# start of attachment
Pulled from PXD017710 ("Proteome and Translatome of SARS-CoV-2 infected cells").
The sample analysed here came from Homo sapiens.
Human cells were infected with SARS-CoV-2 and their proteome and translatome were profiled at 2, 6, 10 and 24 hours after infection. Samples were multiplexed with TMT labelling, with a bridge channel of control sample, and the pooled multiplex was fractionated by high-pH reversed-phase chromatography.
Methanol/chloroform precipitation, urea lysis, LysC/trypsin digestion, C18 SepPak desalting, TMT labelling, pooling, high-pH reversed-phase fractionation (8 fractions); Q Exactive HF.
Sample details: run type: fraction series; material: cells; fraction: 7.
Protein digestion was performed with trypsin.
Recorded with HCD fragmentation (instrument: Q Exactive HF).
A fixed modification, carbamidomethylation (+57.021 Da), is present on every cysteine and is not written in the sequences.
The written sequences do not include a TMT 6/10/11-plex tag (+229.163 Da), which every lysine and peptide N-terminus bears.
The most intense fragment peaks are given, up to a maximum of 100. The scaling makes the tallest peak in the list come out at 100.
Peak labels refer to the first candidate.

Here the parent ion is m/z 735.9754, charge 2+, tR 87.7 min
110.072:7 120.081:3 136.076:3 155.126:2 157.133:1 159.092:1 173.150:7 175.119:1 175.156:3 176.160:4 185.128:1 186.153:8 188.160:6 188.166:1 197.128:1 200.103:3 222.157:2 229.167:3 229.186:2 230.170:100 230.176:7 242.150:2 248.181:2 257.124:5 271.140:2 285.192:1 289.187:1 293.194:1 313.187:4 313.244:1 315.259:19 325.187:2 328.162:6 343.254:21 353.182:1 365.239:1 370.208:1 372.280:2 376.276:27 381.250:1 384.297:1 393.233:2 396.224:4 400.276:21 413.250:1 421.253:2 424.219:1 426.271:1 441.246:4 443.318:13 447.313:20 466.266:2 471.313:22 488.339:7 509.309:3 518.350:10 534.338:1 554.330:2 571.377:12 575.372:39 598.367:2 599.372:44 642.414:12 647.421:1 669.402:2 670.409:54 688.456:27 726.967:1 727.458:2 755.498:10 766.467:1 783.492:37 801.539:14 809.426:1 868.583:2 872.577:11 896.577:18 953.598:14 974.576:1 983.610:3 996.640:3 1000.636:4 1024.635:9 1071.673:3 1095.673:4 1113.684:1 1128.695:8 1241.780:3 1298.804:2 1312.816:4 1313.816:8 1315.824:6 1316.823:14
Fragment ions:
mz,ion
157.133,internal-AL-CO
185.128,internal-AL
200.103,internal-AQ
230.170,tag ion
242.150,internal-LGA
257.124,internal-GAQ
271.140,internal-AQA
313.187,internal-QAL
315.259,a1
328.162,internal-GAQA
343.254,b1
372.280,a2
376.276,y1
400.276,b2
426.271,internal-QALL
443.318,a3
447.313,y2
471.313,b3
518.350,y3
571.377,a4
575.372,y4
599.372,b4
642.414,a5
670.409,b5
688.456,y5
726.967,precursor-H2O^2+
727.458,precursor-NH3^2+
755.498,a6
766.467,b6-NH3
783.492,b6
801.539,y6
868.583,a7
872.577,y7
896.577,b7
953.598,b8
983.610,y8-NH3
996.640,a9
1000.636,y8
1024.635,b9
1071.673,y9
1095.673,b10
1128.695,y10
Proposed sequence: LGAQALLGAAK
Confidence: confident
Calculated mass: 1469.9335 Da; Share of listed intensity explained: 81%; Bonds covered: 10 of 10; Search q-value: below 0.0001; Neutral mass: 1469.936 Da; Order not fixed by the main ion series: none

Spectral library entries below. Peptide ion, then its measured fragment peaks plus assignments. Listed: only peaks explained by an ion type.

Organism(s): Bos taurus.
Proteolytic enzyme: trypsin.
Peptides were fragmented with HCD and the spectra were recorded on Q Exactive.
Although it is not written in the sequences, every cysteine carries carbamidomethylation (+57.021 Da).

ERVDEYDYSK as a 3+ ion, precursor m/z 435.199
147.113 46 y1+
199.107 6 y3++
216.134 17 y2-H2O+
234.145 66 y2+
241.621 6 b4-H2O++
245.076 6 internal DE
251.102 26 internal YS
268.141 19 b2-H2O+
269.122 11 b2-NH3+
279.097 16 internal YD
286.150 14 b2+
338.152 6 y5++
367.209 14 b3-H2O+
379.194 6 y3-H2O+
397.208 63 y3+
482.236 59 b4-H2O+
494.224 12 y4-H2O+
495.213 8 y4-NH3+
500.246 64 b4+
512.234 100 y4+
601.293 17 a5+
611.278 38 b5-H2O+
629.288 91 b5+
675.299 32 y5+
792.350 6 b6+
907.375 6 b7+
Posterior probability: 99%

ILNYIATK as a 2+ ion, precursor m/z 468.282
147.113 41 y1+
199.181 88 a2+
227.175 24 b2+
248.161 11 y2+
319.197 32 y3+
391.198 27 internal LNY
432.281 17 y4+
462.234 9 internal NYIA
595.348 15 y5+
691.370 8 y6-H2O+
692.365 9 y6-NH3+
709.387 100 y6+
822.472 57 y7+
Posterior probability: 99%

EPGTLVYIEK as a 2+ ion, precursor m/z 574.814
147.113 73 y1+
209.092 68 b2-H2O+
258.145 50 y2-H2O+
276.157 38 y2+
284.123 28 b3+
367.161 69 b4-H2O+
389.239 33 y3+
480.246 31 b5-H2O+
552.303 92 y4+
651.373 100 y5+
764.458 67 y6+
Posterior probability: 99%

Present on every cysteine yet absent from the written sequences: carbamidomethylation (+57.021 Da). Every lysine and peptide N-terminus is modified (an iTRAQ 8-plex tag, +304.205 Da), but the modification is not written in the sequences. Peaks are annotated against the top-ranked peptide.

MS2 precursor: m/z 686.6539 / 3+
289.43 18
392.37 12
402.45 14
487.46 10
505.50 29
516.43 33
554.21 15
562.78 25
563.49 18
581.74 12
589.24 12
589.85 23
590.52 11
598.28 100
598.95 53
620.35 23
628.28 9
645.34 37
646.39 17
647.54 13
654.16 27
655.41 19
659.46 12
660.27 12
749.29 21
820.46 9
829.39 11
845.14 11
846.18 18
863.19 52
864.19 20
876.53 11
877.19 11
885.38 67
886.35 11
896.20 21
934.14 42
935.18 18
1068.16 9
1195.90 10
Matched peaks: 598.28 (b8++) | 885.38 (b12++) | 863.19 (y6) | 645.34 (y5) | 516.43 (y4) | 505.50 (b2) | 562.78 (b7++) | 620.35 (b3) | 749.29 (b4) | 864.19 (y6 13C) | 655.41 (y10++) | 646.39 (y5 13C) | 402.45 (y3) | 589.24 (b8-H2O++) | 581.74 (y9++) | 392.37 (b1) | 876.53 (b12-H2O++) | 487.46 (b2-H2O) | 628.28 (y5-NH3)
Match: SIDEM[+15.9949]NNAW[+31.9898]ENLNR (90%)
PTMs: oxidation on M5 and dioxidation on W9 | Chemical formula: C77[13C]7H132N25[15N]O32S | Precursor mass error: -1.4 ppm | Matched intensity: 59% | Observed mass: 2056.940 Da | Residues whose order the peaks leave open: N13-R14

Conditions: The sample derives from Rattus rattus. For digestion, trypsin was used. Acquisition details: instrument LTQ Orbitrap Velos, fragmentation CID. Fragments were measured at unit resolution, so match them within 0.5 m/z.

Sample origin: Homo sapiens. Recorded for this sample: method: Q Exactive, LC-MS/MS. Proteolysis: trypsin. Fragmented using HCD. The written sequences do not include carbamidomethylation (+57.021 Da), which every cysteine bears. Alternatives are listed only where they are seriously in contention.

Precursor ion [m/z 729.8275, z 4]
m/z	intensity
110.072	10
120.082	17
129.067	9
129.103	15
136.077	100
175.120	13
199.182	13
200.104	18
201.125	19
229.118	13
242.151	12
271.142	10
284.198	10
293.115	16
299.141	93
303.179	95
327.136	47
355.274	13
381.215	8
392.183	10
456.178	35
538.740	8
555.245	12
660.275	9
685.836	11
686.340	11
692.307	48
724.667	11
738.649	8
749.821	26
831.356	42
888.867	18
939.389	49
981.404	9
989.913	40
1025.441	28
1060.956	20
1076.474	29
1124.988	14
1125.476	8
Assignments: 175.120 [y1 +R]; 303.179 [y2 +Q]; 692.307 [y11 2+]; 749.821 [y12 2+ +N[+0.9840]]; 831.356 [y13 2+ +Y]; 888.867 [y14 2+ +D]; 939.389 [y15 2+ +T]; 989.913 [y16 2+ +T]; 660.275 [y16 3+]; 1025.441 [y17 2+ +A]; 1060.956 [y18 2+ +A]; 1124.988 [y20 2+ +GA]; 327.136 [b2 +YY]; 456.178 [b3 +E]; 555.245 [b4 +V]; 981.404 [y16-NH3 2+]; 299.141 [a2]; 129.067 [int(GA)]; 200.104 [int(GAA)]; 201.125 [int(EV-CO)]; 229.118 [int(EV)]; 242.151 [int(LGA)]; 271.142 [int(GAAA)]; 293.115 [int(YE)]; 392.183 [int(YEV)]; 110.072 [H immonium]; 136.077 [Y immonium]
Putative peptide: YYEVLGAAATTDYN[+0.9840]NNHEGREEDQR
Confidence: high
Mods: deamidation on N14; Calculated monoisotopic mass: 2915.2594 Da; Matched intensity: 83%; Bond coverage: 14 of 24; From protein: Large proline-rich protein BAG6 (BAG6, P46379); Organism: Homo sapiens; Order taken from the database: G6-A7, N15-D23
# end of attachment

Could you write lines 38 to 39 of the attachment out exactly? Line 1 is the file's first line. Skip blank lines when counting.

642.414,a5
670.409,b5